Ese Carnal (in Spanish "this meat" literally and slang for "blood brother") is the work of Donovan Skirvin, who assisted by his wife Laura Jensen, has started a company that designs made-to-order and custom shoes. A rarity in a town that boasts so many ready to try their hand at apparel and jewelry design, Skirvin's upbringing in a low-income, DIY-motivated household gave him the drive and patience to learn the time-consuming and often painstaking art of shoe making. Emphasizing fit ("I'm a fit Nazi.") and unique style, Skirvin is moving his shoe business into a phase where he hopes to be able to produce small seasonal collections (although anything archived from past collections is reproducible), as well as creating matching sets of shoes, bags, and gloves to be sold as sets. With an eye to sustainability, Skirvin buys locally, uses recycled leather whenever possible, and when buying new leather, examines the hides to determine that whether the cows were free-range and part of a natural herd, and does much of the leather dyeing himself.
Kerry-Ann Kimbrell's design fascination began as an avid reader of Sassy magazine, particularly the work of Betsey Johnson that frequently appeared on its pages. Kimbrell went from experimenting with taking clothes apart and putting them together to the Art Institute of Portland, where she is finishing her design degree. For the past year and a half, she has also studied under Adam Arnold as an intern, after reading an article about him and admiring his modernism and tailoring skills. Also interested in experimenting with natural dyes, Kimbrell wanted to tone down the dots on the dress photographed here, so she first tried to dip it in tea (a commonly used dye), but it didn't take—she needed something stronger. So, Kimbrell resorted to two pots of coffee. She got the effect she desired in the color, and as a bonus (at least to some) the garment now smells of Portland's favorite beverage.
Julia Barbee, creator of the Frocky Jack Morgan line, has been sewing her whole life, although she got her degree in sculpture at Southern California's Biola University. About five years ago, back in Portland, a friend told her about a new store opening in town: Seaplane, where her line has been selling ever since, as well as Dragonlily and Frock, among others. Inspired by texture, which draws her to a certain fabric, Barbee works mainly in a neutral palette that allows the attention to remain on the highly textural aspects of her designs. Seeking to design things that will "stand the test of time," she loves antique textiles, recycling, and deconstructing—Barbee was one of the designers at the forefront of this style, which has spread wide in popularity since. And the name? Frocky Jack Morgan was a soldier in WWI from North Carolina who, when he returned home began wearing housedresses (because Jesus wore a dress) and kept a goat as a constant companion.
As a kid, Gretchen Jones would design and sketch wedding dresses and sewed projects out of her mom's scrap collection (she had a purse stand instead of a lemonade stand). Still, she never pushed herself in that direction until after her first year of college, when she was studying fine art, but found that the traditional mediums weren't clicking for her. Aside from a basic sewing class, Jones is mostly self-taught, and she came to Portland with a rather direct sense of purpose: From the small town in the mountains of Colorado that she hails from, Jones read about Portland boutique the English Dept. and co-owner and designer Elizabeth Dye in Lucky Magazine. So, Jones introduced herself at the English Dept., began working there and mentoring under Dye, and began modeling through Mode Models. She has modeled for Dye, as well as Jess Beebe, Holly Stalder, and Kate Towers, and says the experience "has really thrown me into the community and helped me find my way." Preferring to keep her work one-of-a-kind, Jones sees her clothing worn by girls who "go to farmers markets, ride bikes, and garden."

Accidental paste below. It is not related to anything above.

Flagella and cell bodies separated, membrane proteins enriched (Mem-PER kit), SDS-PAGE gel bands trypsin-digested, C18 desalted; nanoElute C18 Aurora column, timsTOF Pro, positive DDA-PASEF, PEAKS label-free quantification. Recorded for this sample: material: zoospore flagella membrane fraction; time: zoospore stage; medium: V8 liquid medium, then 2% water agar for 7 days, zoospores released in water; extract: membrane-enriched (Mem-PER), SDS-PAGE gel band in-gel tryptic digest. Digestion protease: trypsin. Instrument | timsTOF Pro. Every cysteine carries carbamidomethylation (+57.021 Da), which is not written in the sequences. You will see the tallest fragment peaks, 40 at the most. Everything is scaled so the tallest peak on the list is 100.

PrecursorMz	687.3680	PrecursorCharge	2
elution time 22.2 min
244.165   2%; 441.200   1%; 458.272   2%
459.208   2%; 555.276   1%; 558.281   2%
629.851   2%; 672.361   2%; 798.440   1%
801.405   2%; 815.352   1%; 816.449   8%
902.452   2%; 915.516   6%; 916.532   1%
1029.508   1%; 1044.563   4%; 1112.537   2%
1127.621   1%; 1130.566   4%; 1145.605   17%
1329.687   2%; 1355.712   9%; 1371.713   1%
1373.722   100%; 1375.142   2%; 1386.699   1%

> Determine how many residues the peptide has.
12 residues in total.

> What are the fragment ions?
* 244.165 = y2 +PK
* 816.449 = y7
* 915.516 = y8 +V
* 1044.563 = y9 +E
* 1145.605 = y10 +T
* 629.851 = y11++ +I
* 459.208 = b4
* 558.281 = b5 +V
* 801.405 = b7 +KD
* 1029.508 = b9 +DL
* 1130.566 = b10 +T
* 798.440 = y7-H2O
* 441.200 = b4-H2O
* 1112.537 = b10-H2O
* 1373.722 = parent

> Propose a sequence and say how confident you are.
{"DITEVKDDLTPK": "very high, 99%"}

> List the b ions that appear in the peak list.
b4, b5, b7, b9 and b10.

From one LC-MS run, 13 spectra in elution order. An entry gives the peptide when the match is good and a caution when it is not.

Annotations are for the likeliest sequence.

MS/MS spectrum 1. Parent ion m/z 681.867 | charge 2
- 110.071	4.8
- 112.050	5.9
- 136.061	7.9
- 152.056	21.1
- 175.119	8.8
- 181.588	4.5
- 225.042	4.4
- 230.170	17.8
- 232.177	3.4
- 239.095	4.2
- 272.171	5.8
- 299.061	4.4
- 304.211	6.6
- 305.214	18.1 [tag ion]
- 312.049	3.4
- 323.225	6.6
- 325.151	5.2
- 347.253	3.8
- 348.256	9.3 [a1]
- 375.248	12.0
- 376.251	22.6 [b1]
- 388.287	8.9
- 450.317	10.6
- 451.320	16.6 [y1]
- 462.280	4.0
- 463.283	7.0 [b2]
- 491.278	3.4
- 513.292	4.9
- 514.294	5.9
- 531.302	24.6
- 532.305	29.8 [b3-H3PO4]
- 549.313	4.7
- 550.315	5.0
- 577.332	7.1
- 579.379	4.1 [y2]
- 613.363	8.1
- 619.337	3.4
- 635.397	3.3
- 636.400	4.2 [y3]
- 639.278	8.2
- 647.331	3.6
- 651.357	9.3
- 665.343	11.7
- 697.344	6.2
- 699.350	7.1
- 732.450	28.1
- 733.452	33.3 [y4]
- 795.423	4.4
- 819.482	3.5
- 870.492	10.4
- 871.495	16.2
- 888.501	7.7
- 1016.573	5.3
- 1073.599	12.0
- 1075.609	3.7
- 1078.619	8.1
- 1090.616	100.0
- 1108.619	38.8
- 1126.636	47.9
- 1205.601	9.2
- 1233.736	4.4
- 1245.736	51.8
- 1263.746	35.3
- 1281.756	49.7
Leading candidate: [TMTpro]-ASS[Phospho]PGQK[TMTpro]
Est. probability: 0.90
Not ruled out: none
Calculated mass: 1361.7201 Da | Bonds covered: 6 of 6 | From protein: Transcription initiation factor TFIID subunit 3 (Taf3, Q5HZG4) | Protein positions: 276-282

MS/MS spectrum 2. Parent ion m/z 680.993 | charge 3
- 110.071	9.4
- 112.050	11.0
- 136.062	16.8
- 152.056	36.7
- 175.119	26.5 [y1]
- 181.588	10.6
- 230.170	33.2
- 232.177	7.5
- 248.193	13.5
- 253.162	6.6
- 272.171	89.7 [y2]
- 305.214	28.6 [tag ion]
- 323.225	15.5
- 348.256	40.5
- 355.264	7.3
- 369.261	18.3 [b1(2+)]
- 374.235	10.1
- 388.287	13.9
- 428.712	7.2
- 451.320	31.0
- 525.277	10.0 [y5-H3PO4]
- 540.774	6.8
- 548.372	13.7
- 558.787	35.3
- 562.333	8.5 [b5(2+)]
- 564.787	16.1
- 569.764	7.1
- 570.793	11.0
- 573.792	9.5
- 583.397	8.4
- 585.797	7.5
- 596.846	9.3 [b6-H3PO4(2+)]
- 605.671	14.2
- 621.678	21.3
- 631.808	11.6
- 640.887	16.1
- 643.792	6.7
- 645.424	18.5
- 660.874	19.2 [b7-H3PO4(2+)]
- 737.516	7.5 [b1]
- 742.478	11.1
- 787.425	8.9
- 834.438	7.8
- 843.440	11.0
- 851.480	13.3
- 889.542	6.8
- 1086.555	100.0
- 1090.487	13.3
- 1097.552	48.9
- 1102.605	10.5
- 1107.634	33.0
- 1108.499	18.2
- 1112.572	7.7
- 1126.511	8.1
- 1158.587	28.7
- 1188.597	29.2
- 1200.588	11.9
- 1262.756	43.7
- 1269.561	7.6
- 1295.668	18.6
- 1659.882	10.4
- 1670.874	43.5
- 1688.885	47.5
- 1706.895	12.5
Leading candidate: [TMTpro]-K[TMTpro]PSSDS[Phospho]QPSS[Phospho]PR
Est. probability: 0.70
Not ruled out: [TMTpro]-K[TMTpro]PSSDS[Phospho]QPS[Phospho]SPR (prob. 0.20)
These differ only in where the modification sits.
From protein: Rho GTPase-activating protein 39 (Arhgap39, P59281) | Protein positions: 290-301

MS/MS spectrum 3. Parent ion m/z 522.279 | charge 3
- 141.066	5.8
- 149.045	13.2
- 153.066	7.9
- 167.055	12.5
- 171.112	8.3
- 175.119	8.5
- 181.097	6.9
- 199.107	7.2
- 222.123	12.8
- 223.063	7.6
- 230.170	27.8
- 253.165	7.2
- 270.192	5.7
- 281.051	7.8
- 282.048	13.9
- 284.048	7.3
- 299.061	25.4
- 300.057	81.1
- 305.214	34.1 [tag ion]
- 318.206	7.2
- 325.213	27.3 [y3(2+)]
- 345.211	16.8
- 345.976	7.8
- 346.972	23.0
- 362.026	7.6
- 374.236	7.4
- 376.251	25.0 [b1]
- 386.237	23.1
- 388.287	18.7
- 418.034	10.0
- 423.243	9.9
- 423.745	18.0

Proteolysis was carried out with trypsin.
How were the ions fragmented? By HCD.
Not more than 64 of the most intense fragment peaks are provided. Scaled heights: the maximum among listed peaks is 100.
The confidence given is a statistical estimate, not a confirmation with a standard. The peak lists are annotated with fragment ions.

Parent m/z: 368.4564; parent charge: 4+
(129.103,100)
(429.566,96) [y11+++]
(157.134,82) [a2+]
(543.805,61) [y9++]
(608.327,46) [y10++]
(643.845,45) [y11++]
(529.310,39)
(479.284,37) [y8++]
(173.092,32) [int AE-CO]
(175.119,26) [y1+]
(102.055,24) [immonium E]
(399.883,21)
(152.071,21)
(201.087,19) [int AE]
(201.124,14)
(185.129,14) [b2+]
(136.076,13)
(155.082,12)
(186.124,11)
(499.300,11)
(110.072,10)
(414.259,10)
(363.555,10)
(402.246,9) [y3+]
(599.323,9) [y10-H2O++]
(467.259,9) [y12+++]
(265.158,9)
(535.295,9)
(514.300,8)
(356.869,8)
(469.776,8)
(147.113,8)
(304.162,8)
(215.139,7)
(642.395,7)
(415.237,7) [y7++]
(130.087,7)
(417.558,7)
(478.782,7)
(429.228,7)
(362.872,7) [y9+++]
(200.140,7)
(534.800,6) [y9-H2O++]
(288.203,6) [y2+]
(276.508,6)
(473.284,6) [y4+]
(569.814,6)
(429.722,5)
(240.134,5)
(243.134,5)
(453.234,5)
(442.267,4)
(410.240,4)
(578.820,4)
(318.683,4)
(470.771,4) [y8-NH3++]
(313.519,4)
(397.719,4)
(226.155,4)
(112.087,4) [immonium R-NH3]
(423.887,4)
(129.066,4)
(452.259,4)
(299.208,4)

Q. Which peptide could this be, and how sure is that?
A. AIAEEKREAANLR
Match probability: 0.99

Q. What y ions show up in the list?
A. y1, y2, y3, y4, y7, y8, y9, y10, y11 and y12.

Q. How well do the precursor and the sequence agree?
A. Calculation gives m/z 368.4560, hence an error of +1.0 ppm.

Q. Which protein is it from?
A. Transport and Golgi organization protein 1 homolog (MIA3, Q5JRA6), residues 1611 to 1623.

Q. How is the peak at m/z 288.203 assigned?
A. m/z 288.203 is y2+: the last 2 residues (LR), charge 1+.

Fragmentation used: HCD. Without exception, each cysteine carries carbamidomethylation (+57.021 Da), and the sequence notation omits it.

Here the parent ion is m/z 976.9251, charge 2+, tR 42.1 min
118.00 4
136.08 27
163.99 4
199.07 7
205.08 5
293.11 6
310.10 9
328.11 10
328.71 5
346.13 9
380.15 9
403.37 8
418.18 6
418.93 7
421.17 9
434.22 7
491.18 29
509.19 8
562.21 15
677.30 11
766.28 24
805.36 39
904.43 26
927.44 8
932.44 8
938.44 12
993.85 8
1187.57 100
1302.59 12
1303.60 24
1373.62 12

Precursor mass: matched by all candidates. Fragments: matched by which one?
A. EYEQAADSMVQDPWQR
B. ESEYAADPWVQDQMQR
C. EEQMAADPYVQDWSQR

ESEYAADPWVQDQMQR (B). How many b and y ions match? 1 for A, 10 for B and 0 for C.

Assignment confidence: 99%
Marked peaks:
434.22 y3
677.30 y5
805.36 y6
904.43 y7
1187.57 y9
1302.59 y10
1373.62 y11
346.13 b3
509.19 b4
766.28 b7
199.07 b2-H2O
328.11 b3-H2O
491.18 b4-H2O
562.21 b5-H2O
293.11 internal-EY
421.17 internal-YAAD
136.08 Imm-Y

Janeane McSpadden is the creator behind In Love & Memory, and has worked with Anna Cohen, Portland's most famous export into the international fashion scene, having recently garnered her second cover on Women's Wear Daily, both times in issues addressing sustainable design. Like her mentor, McSpadden sees it as part of her duty as a designer to make the world a better place for others. Pointing out that the textile industry is the #3 water polluter, and that the processing of many synthetics creates a lot of chemical runoff, she uses materials that are biodegradable, or that, like hemp, require little water to cultivate, citing that as the easiest way an apparel designer can become green. She is also experimenting with natural dyes, but at this stage in her career, with a low level of production, that's about as far as it goes for her, although in the future one can see that she will carry these ethics into every level of her manufacturing process. At this point, McSpadden's designs are mostly minimalist, inspired by music, nature, and animals.
Genevieve Dellinger learned to sew from her mom and her 4-H club, but didn't particularly like it or think about it until years later as a sculpture major at the Pacific Northwest College of Art, when she decided she wanted to work with fabric in her art. After graduating in 2003 and feeling "over-arted," she dealt with her creative urge by focusing on sewing. Using her sculptural background to consider clothing in terms of shape and silhouette, Dellinger gets "crushes on fabrics." Influenced perhaps by a youth spent listening to the Sisters of Mercy and Joy Division, she finds herself pulling from her darker side, like Rick Owens and other (primarily Belgian) designers she admires. Historically drawn to black and solid colors, Dellinger's tastes are changing to be attracted to more patterns, and she prefers to work in natural fabrics ("unless they're über-synthetics") like linens and silk jerseys ("things with weight"). Dellinger is also one half of the team that owns local boutique Denwave, where her designs are exclusively sold.